It involves more of the mythology than I think people realize. A lot more. – David S. Goyer (2015)

Call me optimistic, but Krypton‘s looking to be quite unique in that regard. For one, David S. Goyer comes from a film background, and knows how to bridge those gaps between studio and network. Secondly, it’s set on another planet, not Earth. Immediately you’re likely to have more intergalactic characters and concepts, namely the previously teased Thanagarian and Justice League member, ‘Hawkwoman’. Krypton is also doing Geoff Johns’s acclaimed version of Brainiac (Superman: Brainiac) as well as time travel. If you believe all the hype, it’s only going to get weirder and better from there.

Worldbuilding

Cameron Cuffe and Georgina Campbell in Krypton. Img via SyFy (2018).

Being set on an alien planet has a lot of perks, too. Krypton‘s worldbuilding is immersive and compelling. The set and costume design in the series is reminiscent of Man of Steel‘s, with just a smidgen of Game of Thrones in there too. In the pilot, we also got some neat throw-forwards to Superman, with the Fortress of Solitude and John William’s classic Superman theme, scored by composer Pinar Toprak.

While Krypton’s worldbuilding is mostly great, I’m also obliged to point out my main criticism for the pilot. As I mentioned in my Mister Miracle #7 review, it was jarring to see a past civilization of Kryptonians using modern, English slang. Fatman on Batman co-host Marc Bernardin put it best when he tweeted“For as silly as some thought “frak” was, it’s better than Superman’s grandfather saying “shit”.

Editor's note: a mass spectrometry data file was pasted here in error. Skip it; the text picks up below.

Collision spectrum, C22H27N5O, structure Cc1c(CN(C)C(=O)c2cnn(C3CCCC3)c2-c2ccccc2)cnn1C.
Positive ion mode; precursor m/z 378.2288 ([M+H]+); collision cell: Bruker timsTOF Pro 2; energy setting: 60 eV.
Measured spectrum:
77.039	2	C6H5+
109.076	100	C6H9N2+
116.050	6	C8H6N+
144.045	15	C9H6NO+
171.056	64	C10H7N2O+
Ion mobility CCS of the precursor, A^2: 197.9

Not just a prequel

Cameron Cuffe, Elliot Cowan and Wallis Day in Krypton. Image via SyFy (2018).

We’ve seen our Smallvilles and our Gothams, following heroes up to the moment when they finally make the leap to becoming their famed comic book heroes. After ten years of “almost Superman” with Smallville, there was a concern that Krypton would be a repeat of the same thing. The show’s executive producers have been adamant in assuring that won’t be the case, and I’m inclined to believe them. Despite having its connections to Superman, Krypton appears to thus far be able to stand on its own, using DC mythology and characters without needing Clark Kent for now.

Although the Krypton pilot was a bit of a mixed bag, with some clunky first episode dialogue and acting, it’s also a promising, fast-paced watch. If you’re a sci-fi, comic book or even Game of Thrones fan, you’ll almost certainly find yourself getting invested.


For more from this reviewer, follow @officialoislane on Twitter.

TV Reviews

About Author

Kezia Holland

Kezia Holland is a Media Arts & Production student and a writer based in Sydney, Australia. She was indoctrinated into the movie, comic book and tv show world from a young age and has been stuck there ever since, unfortunately. You can follow her on Twitter here: @officialoislane